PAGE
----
Grant testified on Friday that authorities tried to track down the sender of the letters by using a list of Wicker's constituents with the initials KC, the same initials in the letters. Grant said the list was whittled from thousands to about 100 when investigators isolated the ones who lived in an area that would have a Memphis, Tenn., postmark, which includes many places in north Mississippi. He said Wicker's staff recognized Curtis as someone who had written the senator before.
The envelopes and stamps were self-adhesive, Grant said Monday, meaning they won't yield DNA evidence.
Show commenting policy
TribLive commenting policy
You are solely responsible for your comments and by using TribLive.com you agree to our Terms of Service.
We moderate comments. Our goal is to provide substantive commentary for a general readership. By screening submissions, we provide a space where readers can share intelligent and informed commentary that enhances the quality of our news and information.
While most comments will be posted if they are on-topic and not abusive, moderating decisions are subjective. We will make them as carefully and consistently as we can. Because of the volume of reader comments, we cannot review individual moderation decisions with readers.
We value thoughtful comments representing a range of views that make their point quickly and politely. We make an effort to protect discussions from repeated comments either by the same reader or different readers.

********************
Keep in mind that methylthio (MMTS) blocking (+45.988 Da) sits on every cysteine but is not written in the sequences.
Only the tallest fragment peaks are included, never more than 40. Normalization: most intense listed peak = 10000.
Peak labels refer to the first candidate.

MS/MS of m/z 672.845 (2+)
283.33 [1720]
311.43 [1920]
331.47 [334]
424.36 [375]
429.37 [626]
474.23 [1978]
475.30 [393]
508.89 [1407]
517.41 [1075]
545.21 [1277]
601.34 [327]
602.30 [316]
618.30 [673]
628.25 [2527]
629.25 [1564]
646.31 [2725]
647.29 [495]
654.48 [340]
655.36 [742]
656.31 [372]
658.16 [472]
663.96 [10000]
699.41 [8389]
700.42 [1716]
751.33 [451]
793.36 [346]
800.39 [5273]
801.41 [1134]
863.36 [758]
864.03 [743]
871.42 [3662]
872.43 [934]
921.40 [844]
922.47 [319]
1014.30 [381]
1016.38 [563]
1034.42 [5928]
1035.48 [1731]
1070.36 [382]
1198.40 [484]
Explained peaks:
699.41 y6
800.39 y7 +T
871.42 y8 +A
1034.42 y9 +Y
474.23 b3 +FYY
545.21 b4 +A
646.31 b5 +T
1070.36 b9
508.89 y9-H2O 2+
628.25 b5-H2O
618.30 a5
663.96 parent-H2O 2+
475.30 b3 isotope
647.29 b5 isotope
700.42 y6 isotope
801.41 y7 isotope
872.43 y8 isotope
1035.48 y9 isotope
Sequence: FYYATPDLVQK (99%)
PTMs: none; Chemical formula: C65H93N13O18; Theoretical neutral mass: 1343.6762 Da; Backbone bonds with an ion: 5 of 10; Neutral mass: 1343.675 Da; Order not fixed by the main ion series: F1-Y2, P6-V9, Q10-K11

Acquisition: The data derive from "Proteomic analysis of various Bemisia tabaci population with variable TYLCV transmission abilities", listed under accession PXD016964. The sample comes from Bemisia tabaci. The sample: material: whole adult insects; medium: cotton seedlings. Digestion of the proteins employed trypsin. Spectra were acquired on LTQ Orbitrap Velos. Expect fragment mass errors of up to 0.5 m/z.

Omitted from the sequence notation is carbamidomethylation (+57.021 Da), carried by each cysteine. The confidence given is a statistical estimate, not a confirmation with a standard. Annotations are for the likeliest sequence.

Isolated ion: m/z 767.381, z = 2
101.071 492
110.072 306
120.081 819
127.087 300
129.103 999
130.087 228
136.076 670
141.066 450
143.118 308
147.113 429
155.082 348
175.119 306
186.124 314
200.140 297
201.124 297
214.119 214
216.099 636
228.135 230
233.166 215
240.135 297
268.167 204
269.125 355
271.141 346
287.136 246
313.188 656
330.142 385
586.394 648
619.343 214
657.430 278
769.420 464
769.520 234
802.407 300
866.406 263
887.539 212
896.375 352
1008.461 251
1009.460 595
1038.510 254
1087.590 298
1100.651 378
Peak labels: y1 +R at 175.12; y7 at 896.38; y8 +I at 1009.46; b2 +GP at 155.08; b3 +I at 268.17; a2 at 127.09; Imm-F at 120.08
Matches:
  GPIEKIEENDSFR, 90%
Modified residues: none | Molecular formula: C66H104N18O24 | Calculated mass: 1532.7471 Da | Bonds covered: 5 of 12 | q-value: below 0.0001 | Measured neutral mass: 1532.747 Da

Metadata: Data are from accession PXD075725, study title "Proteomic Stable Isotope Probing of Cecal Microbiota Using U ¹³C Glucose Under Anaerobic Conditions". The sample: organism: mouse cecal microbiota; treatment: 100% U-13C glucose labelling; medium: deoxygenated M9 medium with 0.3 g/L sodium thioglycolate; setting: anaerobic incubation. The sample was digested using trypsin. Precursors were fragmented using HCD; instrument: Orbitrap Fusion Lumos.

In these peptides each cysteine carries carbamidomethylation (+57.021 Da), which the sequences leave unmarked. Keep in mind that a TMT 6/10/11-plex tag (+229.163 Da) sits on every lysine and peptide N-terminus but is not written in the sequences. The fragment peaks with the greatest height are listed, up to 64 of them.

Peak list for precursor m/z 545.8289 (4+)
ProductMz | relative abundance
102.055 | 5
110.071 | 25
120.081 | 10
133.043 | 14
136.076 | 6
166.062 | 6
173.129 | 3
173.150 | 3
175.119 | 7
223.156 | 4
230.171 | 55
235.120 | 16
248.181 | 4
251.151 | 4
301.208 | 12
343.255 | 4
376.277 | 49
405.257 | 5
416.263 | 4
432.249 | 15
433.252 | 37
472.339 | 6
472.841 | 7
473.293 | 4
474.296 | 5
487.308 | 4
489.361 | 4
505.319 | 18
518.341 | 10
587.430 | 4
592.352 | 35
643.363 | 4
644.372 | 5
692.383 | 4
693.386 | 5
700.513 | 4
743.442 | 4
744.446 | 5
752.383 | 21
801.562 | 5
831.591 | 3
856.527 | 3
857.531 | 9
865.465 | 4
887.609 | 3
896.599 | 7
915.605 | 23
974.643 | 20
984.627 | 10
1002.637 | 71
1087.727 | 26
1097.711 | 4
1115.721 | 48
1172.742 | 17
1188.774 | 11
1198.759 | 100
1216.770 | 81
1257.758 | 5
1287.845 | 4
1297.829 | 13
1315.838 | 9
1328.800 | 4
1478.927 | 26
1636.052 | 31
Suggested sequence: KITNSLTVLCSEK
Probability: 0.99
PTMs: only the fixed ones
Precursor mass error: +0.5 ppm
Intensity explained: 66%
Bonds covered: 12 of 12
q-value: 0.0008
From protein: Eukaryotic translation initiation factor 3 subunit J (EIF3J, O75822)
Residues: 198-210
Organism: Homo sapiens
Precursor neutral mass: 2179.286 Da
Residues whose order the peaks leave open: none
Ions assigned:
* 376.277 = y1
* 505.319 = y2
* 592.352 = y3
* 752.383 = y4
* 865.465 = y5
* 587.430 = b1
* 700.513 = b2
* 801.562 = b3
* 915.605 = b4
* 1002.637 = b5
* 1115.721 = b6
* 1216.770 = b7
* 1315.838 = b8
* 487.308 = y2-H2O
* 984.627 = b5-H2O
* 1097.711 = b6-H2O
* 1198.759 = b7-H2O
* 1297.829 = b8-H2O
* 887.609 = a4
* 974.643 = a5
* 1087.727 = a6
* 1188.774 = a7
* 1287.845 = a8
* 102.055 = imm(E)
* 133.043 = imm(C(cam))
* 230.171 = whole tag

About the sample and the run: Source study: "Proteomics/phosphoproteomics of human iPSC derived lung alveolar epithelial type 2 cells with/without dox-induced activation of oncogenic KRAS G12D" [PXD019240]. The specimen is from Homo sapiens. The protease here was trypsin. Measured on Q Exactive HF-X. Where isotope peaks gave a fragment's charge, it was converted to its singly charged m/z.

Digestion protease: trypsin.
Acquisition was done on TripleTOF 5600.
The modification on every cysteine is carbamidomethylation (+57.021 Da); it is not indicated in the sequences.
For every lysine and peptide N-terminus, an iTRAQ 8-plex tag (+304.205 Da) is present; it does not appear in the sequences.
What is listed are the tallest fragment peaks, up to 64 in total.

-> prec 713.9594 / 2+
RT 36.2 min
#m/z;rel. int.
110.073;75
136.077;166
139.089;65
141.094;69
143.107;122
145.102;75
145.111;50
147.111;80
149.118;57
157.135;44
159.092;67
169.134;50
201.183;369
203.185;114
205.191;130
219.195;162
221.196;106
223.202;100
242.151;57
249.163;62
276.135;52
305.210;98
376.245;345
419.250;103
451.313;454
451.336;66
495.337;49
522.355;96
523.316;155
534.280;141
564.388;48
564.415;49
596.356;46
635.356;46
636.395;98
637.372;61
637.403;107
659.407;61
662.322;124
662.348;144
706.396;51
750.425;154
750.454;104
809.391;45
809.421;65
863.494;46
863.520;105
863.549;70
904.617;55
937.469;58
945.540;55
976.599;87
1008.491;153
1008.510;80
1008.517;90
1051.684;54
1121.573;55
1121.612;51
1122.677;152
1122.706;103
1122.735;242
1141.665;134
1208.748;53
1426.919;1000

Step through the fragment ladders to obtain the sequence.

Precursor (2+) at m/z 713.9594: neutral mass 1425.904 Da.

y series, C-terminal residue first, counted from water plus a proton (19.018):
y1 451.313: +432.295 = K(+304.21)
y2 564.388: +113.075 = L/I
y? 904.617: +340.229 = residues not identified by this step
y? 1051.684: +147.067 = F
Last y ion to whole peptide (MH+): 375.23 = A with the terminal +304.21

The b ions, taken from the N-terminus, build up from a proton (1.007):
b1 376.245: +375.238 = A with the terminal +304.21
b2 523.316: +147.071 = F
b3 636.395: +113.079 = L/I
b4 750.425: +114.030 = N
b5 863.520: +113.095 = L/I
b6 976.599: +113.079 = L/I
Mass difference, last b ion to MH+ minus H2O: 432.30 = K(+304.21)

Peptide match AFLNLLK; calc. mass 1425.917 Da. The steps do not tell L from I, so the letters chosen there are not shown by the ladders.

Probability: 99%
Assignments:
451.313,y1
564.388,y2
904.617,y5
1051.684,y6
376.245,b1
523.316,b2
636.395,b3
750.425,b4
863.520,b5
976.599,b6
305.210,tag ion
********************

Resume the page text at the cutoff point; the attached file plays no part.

We follow the same standards for taste as the daily newspaper. A few things we won't tolerate: personal attacks, obscenity, vulgarity, profanity (including expletives and letters followed by dashes), commercial promotion, impersonations, incoherence, proselytizing and SHOUTING. Don't include URLs to Web sites.
We do not edit comments. They are either approved or deleted. We reserve the right to edit a comment that is quoted or excerpted in an article. In this case, we may fix spelling and punctuation.
We welcome strong opinions and criticism of our work, but we don't want comments to become bogged down with discussions of our policies and we will moderate accordingly.
We appreciate it when readers and people quoted in articles or blog posts point out errors of fact or emphasis and will investigate all assertions. But these suggestions should be sent via e-mail. To avoid distracting other readers, we won't publish comments that suggest a correction. Instead, corrections will be made in a blog post or in an article.
- A revolt is growing as more people refuse to pay back student loans
- Indiana officials try to quell backlash over religious freedom law
- Music festivals say ‘no’ to fans’ selfie sticks
- Girl, 10, killed in Youngstown blaze was linked to rape case
- FBI agent, 2 others sentenced in contractor kickback scheme in Utah
- Florida church bus crash kills 8
- Federal agents charged with plundering online drug bazaar Silk Road
- Supreme Court allows Obamacare’s Medicare costs board to stand
- Defense mounted in Boston bombing
- 2nd suicide in a month jolts Missouri GOP
- U.S. parks cope with aging visitor base